theScore’s Pick Your Prospect series takes an in-depth, head-to-head look at some of the top players leading up to the 2017 NFL Draft.
QB – Watson vs. Trubisky
RB – Fournette vs. McCaffrey
WR – Davis vs. Williams (Apr. 11)
TE – Howard vs. Njoku (Apr. 13)
DL – Garrett vs. Thomas (Apr. 18)
S – Adams vs. Hooker (Apr. 20)
Fournette vs. McCaffrey
With Dalvin Cook’s very poor showing at the scouting combine, Leonard Fournette and Christian McCaffrey emerged as the top two running backs on many draft boards. They are wildly different physical specimens, with Fournette outweighing McCaffrey by nearly 40 pounds, and their skill sets and running styles differ in key aspects, too.
How do the two prospects stack up? We broke it down:
McCaffrey’s 40-yard dash time of 4.48 seconds narrowly edged Fournette’s time of 4.51 at the combine, but the latter’s clocking is more impressive because he did it at a much heavier weight. While neither runner is a burner in the mold of Chris Johnson, each has the breakaway speed to take it to the house any time he finds open space at the second level.
McCaffrey’s 37.5-inch vertical jump score (nine inches better than Fournette’s) suggests he’s a more explosive athlete, but perhaps it would be more accurate to describe the different ways they express their explosiveness.
Fournette’s running style is like a heavyweight boxer’s uppercut; the force of the blow lifts you off your feet and all you can do is gaze through blurry eyes at the screaming crowd as your lifeless body falls in slow motion to the floor.
McCaffrey’s more like a lightweight and lightning-quick MMA fighter; by the time you realize you took a punch to the gut, he’s already thrown a combination punch and a kick to your head, and the referee is diving in to stop the fight.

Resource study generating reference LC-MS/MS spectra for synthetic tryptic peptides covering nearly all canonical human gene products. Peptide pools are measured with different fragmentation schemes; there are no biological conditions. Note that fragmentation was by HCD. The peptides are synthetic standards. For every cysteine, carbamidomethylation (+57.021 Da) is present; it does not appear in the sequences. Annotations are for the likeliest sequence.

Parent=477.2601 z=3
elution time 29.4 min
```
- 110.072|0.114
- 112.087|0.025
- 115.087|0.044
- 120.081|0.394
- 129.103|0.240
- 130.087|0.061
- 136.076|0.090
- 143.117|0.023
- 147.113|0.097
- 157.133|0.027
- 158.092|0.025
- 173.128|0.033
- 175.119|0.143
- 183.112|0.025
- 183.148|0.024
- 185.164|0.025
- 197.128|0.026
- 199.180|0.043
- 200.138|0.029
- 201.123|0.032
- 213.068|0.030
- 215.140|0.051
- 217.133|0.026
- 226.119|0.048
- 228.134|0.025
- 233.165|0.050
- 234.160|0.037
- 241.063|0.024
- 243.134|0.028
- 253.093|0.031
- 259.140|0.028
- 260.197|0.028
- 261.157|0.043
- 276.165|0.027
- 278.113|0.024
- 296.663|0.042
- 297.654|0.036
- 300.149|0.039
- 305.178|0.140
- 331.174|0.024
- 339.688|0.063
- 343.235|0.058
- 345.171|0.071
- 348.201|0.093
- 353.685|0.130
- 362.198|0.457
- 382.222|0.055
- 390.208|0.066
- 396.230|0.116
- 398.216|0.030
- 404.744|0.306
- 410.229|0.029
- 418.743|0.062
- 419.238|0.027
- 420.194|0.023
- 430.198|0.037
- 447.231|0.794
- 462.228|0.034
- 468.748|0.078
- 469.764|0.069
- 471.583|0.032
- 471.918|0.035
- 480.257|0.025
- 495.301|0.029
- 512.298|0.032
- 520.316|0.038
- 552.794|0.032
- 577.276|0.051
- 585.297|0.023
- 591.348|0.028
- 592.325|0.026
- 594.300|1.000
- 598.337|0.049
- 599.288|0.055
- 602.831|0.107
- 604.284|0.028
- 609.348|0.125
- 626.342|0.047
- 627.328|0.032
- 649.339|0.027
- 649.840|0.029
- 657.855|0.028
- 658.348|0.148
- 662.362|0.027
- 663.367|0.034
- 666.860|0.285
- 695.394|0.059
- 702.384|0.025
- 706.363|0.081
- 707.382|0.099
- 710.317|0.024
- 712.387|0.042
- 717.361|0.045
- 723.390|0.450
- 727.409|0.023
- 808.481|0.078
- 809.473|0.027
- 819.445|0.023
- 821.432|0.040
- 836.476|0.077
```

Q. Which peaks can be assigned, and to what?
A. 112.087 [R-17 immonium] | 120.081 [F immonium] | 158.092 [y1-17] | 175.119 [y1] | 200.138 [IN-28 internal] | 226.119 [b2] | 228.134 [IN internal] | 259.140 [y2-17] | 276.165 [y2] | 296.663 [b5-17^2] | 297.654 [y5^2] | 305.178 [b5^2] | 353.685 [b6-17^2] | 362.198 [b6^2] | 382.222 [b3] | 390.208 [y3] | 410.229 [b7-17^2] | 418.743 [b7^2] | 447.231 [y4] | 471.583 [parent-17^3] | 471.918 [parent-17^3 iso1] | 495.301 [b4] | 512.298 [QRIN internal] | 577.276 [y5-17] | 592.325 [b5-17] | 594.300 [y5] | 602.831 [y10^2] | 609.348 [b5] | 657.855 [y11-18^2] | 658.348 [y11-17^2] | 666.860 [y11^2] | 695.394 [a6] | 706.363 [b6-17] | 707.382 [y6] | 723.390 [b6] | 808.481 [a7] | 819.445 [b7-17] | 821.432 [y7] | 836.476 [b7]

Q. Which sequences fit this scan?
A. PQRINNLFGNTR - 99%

Which will teams prefer? That will be largely dependent on scheme fit.
Fournette is powerful (oh so powerful) and plenty fast, but he’s not necessarily quick. That’s an awkward distinction to make, but an important one.
Fournette runs like he’s shot out of a cannon, which means it can be difficult for him to slow down, change direction, and accelerate back to top gear. That’s not to say he can’t plant a foot and cut, but he struggled a little in this area in his final season of college ball (while battling a persistent ankle injury, it must be noted).
McCaffrey has none of those issues. He cuts on a dime with shocking quickness, leaving linebackers grasping at air as he romps downfield.
McCaffrey’s vision may be the best in this class, while Fournette’s is only average.
A tailback’s vision can improve in the pros, and Fournette’s running style is such that he probably won’t ever be asked to make complicated reads with his eyes (he’s much more of a see-it-and-hit-it power runner), but it’s unlikely Fournette will ever become the type of back who extends runs with vision.
“Man among boys” is a trite, yet apt description of how Fournette looked against linebackers and defensive backs in college. Fournette routinely embarrassed would-be tacklers, literally throwing them to the ground with a devastating stiff-arm or violently driving them backwards to churn out extra yards at the end of his many highlight-reel runs.
NFL defenders are bigger and stronger, but not that much bigger. There’s little reason to believe Fournette won’t continue manhandling his opposition in the pros. It shouldn’t surprise anyone if he’s the NFL’s most physically dominant runner from Day 1.
Conversely, McCaffrey will likely never be viewed as a physical runner, but the talk of him not being able to hold up to a three-down workload may be overblown. We’ve seen players of a similar stature and skill set, like Ray Rice, handle 300-touch seasons without wearing down.
McCaffrey is a willing blocker, but will probably never match Fournette’s upside in that aspect of the game because of their size disparity. Like most rookies, both prospects’ pass-blocking skills need refinement.
As a receiver, the clear edge goes to McCaffrey, who caught a combined 80 passes over his final two seasons at Stanford and took them for an average of nearly 12 yards per reception. McCaffrey has excellent hands and the route-running skills to line up as a slot receiver on any given play, two assets that are highly sought in today’s pass-first NFL.
Fournette has shown some ability as a receiver, but isn’t a natural catcher and wasn’t asked to contribute much in the passing game at LSU.
Teams seeking a running back in the draft will have to decide whether they prefer McCaffrey’s well-rounded skill set, which is perfectly suited to a pass-first offense, or would rather chase Fournette’s truly rare physical upside. It won’t be an easy decision.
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